Not only individuals, but organizations and even global systems can show post-traumatic growth by making systemic changes that improve the quality of their operations and services after a crisis. Alan C. Logan and colleagues, in a 2021 paper in the journal Challenges, write that “post-traumatic growth research might inform the larger planetary health community, especially in the context of a global pandemic, broadening socioeconomic inequalities, a worsening climate crisis, and the rise of political authoritarianism”.

The authors suggest applying the lessons of the COVID-19 pandemic to “focus on the value of new awareness, perspective and greater wisdom”.  

Further reading


How We Grow Through What We Go Through: Self-Compassion Practices for Post-Traumatic Growth by Christopher Willard, published in 2022 by Sounds True.

Upside: The New Science of Post-Traumatic Growth by Jim Rendon, published in 2015 by Simon and Schuster.

Articles and Online Sources

Canadian wildfire smoke spreads, 100 million Americans under air-quality alerts, published in Reuters on June 9, 2023, by Brendan O’Brien.

Growth After Trauma, published in Harvard Business Review in July-August 2020, by Richard G. Tedeschi. 

How We can Help Children Grow In The Wake Of A Crisis, published in The New York Times on August 22, 2022, by Anya Kamenetz.

Most Americans who have faced extreme weather see a link to climate change – Republicans included, published in Pew Research Centre on August 12, 2022, by Rebecca Leppert.  

Selected Research/Scientific Papers

Bernstein, M., Pfefferbaum, B. Posttraumatic Growth as a Response to Natural Disasters in Children and Adolescents. Curr Psychiatry Rep 20, 37 (2018).

Blackie, L. E. R., Jayawickreme, E., Helzer, E. G., Forgeard, M. J. C., & Roepke, A. M. (2015). Investigating the Veracity of Self-Perceived Posttraumatic Growth: A Profile Analysis Approach to Corroboration. Social Psychological and Personality Science, 6(7), 788–796.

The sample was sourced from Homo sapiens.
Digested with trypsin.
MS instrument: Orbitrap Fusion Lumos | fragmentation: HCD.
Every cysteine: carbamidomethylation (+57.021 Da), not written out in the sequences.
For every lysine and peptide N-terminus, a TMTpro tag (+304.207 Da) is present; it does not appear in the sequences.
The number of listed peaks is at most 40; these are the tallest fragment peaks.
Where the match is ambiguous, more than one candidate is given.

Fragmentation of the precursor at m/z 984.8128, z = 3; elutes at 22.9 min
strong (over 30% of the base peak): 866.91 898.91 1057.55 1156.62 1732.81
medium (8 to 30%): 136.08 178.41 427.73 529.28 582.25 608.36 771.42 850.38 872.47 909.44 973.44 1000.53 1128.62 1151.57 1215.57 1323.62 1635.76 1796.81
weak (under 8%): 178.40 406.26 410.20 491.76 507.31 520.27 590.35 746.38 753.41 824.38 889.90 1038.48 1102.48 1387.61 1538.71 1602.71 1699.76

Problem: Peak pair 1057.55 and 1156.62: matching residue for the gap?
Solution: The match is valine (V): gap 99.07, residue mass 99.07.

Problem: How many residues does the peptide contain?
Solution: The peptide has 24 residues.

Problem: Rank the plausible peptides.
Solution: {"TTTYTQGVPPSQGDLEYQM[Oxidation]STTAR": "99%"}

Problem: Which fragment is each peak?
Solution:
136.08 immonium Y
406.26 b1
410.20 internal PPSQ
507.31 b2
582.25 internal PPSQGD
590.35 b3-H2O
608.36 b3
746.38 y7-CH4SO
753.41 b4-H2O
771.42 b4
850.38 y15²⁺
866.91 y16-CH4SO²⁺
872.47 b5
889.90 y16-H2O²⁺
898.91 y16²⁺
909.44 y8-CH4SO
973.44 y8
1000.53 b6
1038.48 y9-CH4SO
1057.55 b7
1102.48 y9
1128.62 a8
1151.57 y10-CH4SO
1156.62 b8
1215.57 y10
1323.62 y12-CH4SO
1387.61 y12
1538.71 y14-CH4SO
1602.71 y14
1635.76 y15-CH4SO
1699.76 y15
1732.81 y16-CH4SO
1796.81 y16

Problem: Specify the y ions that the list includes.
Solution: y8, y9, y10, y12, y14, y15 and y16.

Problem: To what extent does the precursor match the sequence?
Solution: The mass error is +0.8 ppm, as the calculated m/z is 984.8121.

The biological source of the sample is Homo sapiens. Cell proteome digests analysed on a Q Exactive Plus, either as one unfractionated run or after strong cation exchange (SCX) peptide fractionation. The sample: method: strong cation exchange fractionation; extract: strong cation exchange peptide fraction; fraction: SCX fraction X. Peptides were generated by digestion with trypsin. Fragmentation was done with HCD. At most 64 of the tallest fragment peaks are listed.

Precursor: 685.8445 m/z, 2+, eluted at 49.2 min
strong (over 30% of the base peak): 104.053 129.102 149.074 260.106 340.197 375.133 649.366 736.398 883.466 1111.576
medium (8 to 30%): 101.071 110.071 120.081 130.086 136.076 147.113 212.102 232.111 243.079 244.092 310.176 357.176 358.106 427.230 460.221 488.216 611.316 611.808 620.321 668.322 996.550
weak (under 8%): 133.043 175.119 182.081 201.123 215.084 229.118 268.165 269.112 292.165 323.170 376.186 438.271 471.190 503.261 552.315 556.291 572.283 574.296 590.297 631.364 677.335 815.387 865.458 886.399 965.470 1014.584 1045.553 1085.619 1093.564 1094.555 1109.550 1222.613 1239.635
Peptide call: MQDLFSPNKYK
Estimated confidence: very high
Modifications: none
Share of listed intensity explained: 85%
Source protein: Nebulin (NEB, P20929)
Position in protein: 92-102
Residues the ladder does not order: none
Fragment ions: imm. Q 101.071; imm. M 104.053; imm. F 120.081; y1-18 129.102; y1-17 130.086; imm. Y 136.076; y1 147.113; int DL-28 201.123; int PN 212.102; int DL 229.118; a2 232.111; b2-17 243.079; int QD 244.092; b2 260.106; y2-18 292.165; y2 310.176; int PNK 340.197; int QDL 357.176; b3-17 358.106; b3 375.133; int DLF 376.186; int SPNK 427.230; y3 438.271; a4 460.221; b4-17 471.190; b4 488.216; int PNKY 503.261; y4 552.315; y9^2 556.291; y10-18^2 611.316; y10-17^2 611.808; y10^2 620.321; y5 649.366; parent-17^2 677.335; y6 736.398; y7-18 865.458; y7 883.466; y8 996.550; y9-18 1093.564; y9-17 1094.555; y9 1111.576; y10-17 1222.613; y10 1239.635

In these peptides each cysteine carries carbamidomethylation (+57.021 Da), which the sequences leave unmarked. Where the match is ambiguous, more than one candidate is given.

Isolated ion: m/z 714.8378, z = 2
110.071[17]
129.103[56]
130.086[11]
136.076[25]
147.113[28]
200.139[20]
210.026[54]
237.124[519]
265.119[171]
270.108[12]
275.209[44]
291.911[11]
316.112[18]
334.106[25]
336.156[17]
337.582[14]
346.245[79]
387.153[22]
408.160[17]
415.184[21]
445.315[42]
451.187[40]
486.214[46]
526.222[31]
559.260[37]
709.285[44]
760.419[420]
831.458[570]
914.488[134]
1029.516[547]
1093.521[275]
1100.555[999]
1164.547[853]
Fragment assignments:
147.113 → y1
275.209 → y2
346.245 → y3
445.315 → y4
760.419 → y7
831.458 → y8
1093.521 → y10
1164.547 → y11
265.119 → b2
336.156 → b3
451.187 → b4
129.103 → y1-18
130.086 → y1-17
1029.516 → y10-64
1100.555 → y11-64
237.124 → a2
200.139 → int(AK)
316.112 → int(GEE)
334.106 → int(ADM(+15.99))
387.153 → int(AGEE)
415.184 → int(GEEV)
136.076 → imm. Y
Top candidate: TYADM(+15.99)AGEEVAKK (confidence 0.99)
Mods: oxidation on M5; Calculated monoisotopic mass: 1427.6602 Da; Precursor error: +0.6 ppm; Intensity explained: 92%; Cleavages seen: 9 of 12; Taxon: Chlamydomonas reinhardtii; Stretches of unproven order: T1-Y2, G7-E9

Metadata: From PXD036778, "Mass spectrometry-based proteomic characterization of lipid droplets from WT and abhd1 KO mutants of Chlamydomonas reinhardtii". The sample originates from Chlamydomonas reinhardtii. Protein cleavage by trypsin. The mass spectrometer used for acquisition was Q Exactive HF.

Calhoun, L. G., & Tedeschi, R. G. (1990). Positive Aspects of Critical Life Problems: Recollections of Grief. OMEGA – Journal of Death and Dying, 20(4), 265–272.

Feder, A., Southwick, S. M., Goetz, R. R., Wang, Y., Alonso, A., Smith, B. W., Buchholz, K. R., Waldeck, T., Ameli, R., Moore, J., Hain, R., Charney, D. S., & Vythilingam, M. (2008). Posttraumatic growth in former Vietnam prisoners of war. Psychiatry, 71(4), 359–370.

Graff-Reed, R. L. (2004). Positive Effects of Stressful Life Events: Psychological Growth Following Divorce [Doctoral dissertation, Miami University]. OhioLINK Electronic Theses and Dissertations Center.

Grummitt, L. R., Kreski, N. T., Kim, S. G., Platt, J., Keyes, K. M., & McLaughlin, K. A. (2021). Association of Childhood Adversity With Morbidity and Mortality in US Adults: A Systematic Review. JAMA pediatrics175(12), 1269–1278.

Laceulle, O. M., Kleber, R. J., & Alisic, E. (2015). Children’s Experience of Posttraumatic Growth: Distinguishing General from Domain-Specific Correlates. PloS one, 10(12), e0145736.

Logan, A. C., Berman, S. H., Scott, R. B., Berman, B. M., & Prescott, S. L. (2021). Catalyst Twenty-Twenty: Post-Traumatic Growth at Scales of Person, Place and Planet. Challenges, 12(1), 9.

Lowe, S. R., Manove, E. E., & Rhodes, J. E. (2013). Posttraumatic stress and posttraumatic growth among low-income mothers who survived Hurricane Katrina. Journal of consulting and clinical psychology, 81(5), 877–889.

Manove, E. E., Lowe, S. R., Bonumwezi, J., Preston, J., Waters, M. C., & Rhodes, J. E. (2019). Posttraumatic growth in low-income Black mothers who survived Hurricane Katrina. The American journal of orthopsychiatry, 89(2), 144–158.

Olson, K., Shanafelt, T., & Southwick, S. (2020). Pandemic-Driven Posttraumatic Growth for Organizations and Individuals. JAMA, 324(18), 1829–1830.

Siqveland, J., Hafstad, G. S., & Tedeschi, R. G. (2012). Posttraumatic growth in parents after a natural disaster. Journal of Loss and Trauma, 17(6), 536–544.

Tedeschi, R. G., & Calhoun, L. G. (1996). The Posttraumatic Growth Inventory: measuring the positive legacy of trauma. Journal of traumatic stress9(3), 455–471.

Tedeschi, R. G., & Calhoun, L. G. (2004). Posttraumatic Growth: Conceptual Foundations and Empirical Evidence. Psychological Inquiry, 15(1), 1–18.

Ulloa, E., Guzman, M. L., Salazar, M., & Cala, C. (2016). Posttraumatic Growth and Sexual Violence: A Literature Review. Journal of aggression, maltreatment & trauma, 25(3), 286–304.

Author and version info

August 24, 2023

Author: Anya Kamenetz

Editor: Colleen Rollins, Ph.D.